• Jenny Pinto

How Chinese became India's favourite food

Updated: Oct 16, 2020


Photograph/ Wikimedia


Growing up in the 70s in Bombay (as it was then called), a typical family trip to the movies, would begin with push-starting my father’s beat up old black Standard Pennant and end with a dinner at a Chinese restaurant. No matter how often the car broke down, the excitement of the movie and Chinese dinner kept the mood upbeat. The Hollywood movie we watched at the Regal in Colaba in South Bombay, transported us to an exotic foreign locale for 90 minutes and then, if Nanking was the dinner destination, we walked through the old arches of Colaba’s colonial architecture, up to its neon “Chinese” font signage, into the dimly lit Chinoiseries of its faded interiors. Its red-tasseled Chinese lanterns, painted walls, gold trimmings, laughing Buddha statue and dragon motifs on the ceramic bowls was our imagination of China, and we were very pleased with that, though just 10 years before, my father told us, restaurants like Nanking were shunned by families like ours after the '62 war. We fiddled with the little bottles of red chili and soya sauce and bowls of green-chili-swimming-in-vinegar that were placed on every table, while we waited for our Sweet corn Crab soup, American Chopsuey, Honey-glazed Pork Ribs and Hakka noodles to be brought to us by an old Chinese waiter under the watchful eye of old Mr. Yick Sen Ling, the Cantonese owner of Nanking. Sweet Corn Chicken Soup, I later found out, was probably the first “fusion” Chinese dish. The story goes that during the Second World War, a group of British soldiers walked into Nanking at closing time, when food had run out, so they requested Mr. Ling to whip up something with a tin of corn they had with them and they loved the soup so much it got added to the menu. The rest is Indian-Chinese food history. I found similar stories about the origins of Shezwan and Manchurian dishes, Spring Rolls and Chilli Chicken, staples of any Indian-Chinese menu today.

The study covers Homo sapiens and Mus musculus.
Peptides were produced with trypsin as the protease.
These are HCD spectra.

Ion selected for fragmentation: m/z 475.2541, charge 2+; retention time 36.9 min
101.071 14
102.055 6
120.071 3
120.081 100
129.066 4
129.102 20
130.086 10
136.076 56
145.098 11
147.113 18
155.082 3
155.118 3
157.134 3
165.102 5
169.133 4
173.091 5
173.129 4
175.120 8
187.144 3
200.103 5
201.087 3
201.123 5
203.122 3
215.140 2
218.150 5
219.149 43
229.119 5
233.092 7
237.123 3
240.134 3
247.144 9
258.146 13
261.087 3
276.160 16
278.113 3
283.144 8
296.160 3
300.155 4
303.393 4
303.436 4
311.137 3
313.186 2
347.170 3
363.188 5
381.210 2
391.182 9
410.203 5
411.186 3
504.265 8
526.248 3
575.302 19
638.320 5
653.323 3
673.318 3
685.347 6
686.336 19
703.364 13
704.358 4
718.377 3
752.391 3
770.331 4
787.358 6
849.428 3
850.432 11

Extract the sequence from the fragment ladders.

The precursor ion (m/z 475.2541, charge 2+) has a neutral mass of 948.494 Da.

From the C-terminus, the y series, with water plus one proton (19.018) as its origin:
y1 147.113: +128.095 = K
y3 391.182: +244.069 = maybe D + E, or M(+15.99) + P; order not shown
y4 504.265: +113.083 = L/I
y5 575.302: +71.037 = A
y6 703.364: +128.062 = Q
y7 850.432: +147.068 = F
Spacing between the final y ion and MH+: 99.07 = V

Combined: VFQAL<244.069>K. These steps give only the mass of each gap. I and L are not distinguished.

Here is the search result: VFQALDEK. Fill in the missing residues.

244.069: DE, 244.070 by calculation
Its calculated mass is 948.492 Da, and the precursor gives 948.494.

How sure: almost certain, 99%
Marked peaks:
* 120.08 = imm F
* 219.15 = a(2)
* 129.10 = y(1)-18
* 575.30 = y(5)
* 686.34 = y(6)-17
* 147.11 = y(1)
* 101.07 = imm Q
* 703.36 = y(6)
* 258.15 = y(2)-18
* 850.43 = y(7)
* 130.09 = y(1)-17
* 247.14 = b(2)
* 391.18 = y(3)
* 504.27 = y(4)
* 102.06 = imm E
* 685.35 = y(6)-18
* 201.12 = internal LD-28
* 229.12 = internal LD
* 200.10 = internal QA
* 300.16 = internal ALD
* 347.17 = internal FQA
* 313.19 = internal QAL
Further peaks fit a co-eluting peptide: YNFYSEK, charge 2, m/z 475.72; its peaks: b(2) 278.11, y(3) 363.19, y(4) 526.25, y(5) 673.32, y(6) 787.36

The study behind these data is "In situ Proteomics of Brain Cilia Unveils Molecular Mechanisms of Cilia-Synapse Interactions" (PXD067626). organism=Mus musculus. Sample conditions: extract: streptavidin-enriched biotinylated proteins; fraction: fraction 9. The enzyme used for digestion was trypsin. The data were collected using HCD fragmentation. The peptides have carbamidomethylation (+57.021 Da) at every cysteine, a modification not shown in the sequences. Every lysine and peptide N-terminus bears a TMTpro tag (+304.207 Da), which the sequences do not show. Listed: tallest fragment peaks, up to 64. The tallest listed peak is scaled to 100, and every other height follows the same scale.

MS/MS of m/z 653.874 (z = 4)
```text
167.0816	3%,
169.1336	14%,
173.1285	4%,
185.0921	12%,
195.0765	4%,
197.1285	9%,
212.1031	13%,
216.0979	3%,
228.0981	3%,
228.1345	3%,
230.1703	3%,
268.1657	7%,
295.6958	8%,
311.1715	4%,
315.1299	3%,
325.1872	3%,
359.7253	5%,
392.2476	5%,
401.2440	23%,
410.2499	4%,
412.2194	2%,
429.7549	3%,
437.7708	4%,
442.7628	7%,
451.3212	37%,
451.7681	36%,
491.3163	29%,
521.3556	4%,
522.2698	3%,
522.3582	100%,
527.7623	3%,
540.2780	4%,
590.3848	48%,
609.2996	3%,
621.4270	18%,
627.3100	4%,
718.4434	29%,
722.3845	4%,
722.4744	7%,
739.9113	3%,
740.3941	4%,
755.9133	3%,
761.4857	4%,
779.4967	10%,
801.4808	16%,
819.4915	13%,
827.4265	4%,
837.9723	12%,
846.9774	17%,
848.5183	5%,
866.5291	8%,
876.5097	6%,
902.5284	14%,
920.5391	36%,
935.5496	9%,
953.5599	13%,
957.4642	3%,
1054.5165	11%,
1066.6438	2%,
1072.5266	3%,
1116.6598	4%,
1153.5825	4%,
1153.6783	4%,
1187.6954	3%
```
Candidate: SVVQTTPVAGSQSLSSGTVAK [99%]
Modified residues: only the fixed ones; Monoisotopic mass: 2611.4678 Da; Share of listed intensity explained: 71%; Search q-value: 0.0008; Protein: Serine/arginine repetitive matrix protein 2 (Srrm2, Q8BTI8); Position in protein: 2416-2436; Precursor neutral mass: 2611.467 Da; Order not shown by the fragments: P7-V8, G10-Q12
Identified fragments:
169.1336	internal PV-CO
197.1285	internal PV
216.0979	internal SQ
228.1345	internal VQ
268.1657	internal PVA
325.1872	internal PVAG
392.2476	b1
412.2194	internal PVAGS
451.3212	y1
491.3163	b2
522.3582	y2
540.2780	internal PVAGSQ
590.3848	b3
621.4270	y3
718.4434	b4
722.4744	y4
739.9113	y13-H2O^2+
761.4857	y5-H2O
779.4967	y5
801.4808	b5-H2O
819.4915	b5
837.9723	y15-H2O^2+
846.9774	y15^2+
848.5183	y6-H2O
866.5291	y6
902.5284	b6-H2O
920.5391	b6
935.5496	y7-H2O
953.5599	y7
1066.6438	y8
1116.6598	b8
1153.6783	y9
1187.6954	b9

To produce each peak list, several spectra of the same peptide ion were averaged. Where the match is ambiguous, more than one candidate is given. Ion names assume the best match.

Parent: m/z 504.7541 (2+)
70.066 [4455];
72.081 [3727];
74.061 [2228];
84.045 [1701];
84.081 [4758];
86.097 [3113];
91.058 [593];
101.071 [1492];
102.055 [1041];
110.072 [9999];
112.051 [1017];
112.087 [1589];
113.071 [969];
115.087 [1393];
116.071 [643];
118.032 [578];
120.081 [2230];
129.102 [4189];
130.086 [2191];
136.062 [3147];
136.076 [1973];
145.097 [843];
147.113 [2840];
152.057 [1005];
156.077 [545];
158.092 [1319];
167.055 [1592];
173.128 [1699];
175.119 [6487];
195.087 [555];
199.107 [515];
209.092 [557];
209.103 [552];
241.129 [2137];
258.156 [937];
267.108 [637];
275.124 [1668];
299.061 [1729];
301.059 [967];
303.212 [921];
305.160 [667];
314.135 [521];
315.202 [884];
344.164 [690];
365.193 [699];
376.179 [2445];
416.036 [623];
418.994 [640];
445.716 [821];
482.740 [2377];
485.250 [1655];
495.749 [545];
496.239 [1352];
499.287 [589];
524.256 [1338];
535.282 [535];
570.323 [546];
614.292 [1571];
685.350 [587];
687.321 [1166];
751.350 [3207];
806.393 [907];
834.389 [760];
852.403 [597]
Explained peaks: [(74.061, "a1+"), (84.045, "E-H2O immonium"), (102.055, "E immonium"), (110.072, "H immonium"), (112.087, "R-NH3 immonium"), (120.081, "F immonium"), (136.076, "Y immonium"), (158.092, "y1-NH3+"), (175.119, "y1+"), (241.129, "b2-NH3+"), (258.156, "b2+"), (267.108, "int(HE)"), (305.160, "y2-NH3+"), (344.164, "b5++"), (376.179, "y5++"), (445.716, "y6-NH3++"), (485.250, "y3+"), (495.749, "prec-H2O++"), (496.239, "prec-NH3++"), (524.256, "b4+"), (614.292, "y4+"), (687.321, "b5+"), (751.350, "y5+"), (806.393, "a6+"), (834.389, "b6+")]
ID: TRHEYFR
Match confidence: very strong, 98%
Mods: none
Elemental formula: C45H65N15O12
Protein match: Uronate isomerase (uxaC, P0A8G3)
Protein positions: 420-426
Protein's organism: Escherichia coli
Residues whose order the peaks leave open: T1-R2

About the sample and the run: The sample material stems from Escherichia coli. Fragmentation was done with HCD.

(and just for the record, my father’s old jalopy usually drove us back home without a hiccup. Either the spark plugs had warmed up with the long drive to town or by our happy post-prandial sighs)


Looking back, I find it interesting to see how India adapted to and then adopted Chinese food and transformed it completely to become India’s favorite Indian cuisine. When I wonder how it went, from being found only in a few Chinese-owned restaurants that only adventurous urban Indians ate in, to being one of the most widely eaten cuisines that stands shoulder to shoulder with Tandoori and Mughlai on menus all over the country, I hear Pardesi babu Govinda singing “it-happens-only-in-Indiaaa”.

Today, one finds tiny restaurants dressed up in fake exotica and hole-in-the-wall eateries in small towns and highways across India, with names like “Aka Saka”, “Buddha Eyes” and “Fook Hing”, serving greasy noodle and corn-flour thickened gravy dishes and odd hybrids like Chinese pav-bhaji and Shezwan dosa. The sublime Chinoiseries of the early restaurants getting more and more ridiculous as the food gets further and further away from the original. Small town India’s imagination of “Chinese” can fill a whole photo-essay by itself!